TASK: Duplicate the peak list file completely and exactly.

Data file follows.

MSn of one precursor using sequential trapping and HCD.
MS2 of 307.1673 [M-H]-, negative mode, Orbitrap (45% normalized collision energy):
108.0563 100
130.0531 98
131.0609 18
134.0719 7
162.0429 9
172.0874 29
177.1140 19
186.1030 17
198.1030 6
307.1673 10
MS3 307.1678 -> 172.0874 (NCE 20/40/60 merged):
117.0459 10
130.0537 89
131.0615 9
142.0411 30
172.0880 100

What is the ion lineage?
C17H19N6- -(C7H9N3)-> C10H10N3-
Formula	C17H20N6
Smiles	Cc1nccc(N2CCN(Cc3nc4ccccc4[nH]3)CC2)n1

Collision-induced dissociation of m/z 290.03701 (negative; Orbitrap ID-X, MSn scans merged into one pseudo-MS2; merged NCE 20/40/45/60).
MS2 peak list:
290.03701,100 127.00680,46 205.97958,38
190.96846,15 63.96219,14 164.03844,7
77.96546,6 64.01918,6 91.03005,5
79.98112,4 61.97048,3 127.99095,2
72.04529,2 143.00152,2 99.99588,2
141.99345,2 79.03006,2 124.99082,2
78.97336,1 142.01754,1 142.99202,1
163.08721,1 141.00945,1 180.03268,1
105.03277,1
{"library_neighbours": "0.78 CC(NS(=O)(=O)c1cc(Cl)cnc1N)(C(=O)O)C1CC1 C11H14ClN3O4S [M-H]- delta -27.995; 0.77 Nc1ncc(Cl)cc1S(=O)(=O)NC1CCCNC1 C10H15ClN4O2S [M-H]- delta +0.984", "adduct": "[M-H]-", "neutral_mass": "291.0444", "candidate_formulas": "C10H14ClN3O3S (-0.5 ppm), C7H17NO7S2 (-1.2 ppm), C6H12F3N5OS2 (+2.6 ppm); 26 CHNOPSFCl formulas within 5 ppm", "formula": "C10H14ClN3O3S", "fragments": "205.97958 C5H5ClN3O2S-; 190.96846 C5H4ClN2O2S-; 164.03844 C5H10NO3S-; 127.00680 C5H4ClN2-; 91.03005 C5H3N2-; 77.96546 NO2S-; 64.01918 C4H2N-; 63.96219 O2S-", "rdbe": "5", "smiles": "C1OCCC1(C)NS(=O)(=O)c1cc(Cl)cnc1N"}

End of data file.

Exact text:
MSn of one precursor using sequential trapping and HCD.
MS2 of 307.1673 [M-H]-, negative mode, Orbitrap (45% normalized collision energy):
108.0563 100
130.0531 98
131.0609 18
134.0719 7
162.0429 9
172.0874 29
177.1140 19
186.1030 17
198.1030 6
307.1673 10
MS3 307.1678 -> 172.0874 (NCE 20/40/60 merged):
117.0459 10
130.0537 89
131.0615 9
142.0411 30
172.0880 100

What is the ion lineage?
C17H19N6- -(C7H9N3)-> C10H10N3-
Formula	C17H20N6
Smiles	Cc1nccc(N2CCN(Cc3nc4ccccc4[nH]3)CC2)n1

Collision-induced dissociation of m/z 290.03701 (negative; Orbitrap ID-X, MSn scans merged into one pseudo-MS2; merged NCE 20/40/45/60).
MS2 peak list:
290.03701,100 127.00680,46 205.97958,38
190.96846,15 63.96219,14 164.03844,7
77.96546,6 64.01918,6 91.03005,5
79.98112,4 61.97048,3 127.99095,2
72.04529,2 143.00152,2 99.99588,2
141.99345,2 79.03006,2 124.99082,2
78.97336,1 142.01754,1 142.99202,1
163.08721,1 141.00945,1 180.03268,1
105.03277,1
{"library_neighbours": "0.78 CC(NS(=O)(=O)c1cc(Cl)cnc1N)(C(=O)O)C1CC1 C11H14ClN3O4S [M-H]- delta -27.995; 0.77 Nc1ncc(Cl)cc1S(=O)(=O)NC1CCCNC1 C10H15ClN4O2S [M-H]- delta +0.984", "adduct": "[M-H]-", "neutral_mass": "291.0444", "candidate_formulas": "C10H14ClN3O3S (-0.5 ppm), C7H17NO7S2 (-1.2 ppm), C6H12F3N5OS2 (+2.6 ppm); 26 CHNOPSFCl formulas within 5 ppm", "formula": "C10H14ClN3O3S", "fragments": "205.97958 C5H5ClN3O2S-; 190.96846 C5H4ClN2O2S-; 164.03844 C5H10NO3S-; 127.00680 C5H4ClN2-; 91.03005 C5H3N2-; 77.96546 NO2S-; 64.01918 C4H2N-; 63.96219 O2S-", "rdbe": "5", "smiles": "C1OCCC1(C)NS(=O)(=O)c1cc(Cl)cnc1N"}